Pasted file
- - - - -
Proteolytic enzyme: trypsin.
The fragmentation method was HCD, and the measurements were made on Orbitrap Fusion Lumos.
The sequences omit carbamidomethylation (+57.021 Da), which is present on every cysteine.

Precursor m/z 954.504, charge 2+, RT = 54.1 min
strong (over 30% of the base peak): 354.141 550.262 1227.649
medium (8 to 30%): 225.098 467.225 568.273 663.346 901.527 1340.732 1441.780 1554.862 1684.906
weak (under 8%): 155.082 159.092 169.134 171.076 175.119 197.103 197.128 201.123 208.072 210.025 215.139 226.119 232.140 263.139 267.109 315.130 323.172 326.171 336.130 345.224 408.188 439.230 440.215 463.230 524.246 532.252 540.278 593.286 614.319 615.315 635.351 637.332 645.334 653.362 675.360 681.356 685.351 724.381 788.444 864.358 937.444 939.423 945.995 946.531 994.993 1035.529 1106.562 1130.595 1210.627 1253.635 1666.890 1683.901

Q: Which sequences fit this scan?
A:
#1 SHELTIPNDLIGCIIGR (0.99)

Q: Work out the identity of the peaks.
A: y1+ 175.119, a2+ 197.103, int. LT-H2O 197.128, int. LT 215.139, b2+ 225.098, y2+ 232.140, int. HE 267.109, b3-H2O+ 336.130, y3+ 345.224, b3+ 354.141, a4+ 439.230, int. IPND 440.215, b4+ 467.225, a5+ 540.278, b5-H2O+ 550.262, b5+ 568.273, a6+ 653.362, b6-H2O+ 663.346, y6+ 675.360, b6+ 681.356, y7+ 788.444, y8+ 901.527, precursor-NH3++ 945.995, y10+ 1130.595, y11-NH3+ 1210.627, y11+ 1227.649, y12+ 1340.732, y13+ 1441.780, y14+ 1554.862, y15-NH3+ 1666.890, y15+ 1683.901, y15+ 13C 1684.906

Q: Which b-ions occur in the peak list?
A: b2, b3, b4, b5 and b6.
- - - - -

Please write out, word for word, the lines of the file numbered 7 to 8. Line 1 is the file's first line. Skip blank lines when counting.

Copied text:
weak (under 8%): 155.082 159.092 169.134 171.076 175.119 197.103 197.128 201.123 208.072 210.025 215.139 226.119 232.140 263.139 267.109 315.130 323.172 326.171 336.130 345.224 408.188 439.230 440.215 463.230 524.246 532.252 540.278 593.286 614.319 615.315 635.351 637.332 645.334 653.362 675.360 681.356 685.351 724.381 788.444 864.358 937.444 939.423 945.995 946.531 994.993 1035.529 1106.562 1130.595 1210.627 1253.635 1666.890 1683.901

Q: Which sequences fit this scan?